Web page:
I remembered a few months back I was in Utah and chatting to a fellow traveller about all the incredible canyons and National Parks in America’s Southwest. We got talking about Antelope Canyon and he had told me he had been, so I asked which part: Upper or Lower, and he said Antelope Canyon X. Antelope Canyon X?? Apparently there wasn’t just two parts to the canyon, it’s just the Upper and Lower were the most famous ones and were discovered before Canyon X! He told me how he had been so impressed with Antelope Canyon X – he had the whole place just for himself and the tour guide, and he was there for a couple of hours so it felt totally unrushed!
This sounded incredible, but I wondered if it wouldn’t be as visually impressive as the Upper and Lower Antelope Canyons, so when I got home I read all about it. To my delight, everything I had read and seen on the internet showed that Canyon X still had the same high swirling red sandstone rocks and winding paths, but not as many people know about it, making it a lot less busy, so I decided one day I would have to go to Canyon X and experience Antelope Canyon this way.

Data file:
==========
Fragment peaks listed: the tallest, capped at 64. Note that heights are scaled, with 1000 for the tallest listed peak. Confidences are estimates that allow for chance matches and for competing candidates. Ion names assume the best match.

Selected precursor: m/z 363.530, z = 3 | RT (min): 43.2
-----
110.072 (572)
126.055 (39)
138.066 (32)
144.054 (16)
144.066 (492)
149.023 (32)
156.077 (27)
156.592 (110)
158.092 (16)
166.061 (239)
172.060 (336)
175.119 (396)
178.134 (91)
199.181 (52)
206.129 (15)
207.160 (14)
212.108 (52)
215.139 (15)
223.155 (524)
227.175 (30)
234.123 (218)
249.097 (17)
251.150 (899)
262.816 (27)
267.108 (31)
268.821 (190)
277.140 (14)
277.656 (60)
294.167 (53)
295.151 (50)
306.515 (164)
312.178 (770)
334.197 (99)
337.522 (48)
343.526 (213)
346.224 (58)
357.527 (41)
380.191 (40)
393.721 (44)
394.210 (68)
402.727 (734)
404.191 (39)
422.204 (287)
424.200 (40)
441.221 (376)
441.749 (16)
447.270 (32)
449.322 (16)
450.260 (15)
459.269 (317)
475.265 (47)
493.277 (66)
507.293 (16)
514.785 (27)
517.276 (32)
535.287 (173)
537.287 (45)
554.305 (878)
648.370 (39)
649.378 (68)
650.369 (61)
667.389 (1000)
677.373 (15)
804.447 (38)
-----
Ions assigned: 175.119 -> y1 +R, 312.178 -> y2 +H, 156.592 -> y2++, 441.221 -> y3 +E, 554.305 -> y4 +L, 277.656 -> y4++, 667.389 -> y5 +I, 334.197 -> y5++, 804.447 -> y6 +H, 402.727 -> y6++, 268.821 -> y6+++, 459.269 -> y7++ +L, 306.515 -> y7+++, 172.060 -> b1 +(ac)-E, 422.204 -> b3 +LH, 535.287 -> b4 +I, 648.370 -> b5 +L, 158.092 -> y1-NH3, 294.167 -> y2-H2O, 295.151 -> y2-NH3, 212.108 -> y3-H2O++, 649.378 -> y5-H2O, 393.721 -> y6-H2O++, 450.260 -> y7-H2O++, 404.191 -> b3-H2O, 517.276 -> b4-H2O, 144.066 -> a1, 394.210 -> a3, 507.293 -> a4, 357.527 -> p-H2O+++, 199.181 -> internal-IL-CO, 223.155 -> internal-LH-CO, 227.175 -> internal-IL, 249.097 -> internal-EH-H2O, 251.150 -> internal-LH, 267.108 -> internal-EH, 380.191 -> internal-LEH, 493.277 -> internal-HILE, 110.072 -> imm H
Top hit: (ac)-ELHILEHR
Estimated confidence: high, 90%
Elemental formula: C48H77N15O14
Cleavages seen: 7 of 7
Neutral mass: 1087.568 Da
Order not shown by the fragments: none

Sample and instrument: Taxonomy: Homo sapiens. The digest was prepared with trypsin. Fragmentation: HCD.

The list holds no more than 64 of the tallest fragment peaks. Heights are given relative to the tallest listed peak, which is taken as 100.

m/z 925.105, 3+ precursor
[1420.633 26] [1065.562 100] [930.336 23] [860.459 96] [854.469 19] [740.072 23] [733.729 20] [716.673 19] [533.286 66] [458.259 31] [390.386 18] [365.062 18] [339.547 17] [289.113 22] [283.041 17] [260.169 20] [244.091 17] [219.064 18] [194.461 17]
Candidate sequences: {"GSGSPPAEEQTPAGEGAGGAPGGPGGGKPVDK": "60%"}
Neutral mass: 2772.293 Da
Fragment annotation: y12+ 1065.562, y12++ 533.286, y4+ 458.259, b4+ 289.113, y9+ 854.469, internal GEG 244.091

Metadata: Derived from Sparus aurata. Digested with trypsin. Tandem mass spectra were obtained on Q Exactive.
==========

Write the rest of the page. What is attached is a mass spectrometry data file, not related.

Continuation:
Tours of Canyon X
Canyon X is located just a few miles down the road from the Upper and Lower Antelope Canyons. Tours are run by Taadidiin Tours and go into a different section of Antelope Canyon. The family run company specialises in small group tours – both hiking tours and photography tours that are a lot cheaper than at Upper and Lower Antelope Canyon! The hiking tours last 1.5 hours long and are priced at $40, whereas the photography tours are 3 hours long and cost $80 (both include the Navajo hiking permit fee).
I booked the photography tour as it meant spending longer in the canyon – I wanted to really enjoy the experience there and take my time. I also figured that as the photography tour was more expensive, there would be less people on the tour, and I was totally right there!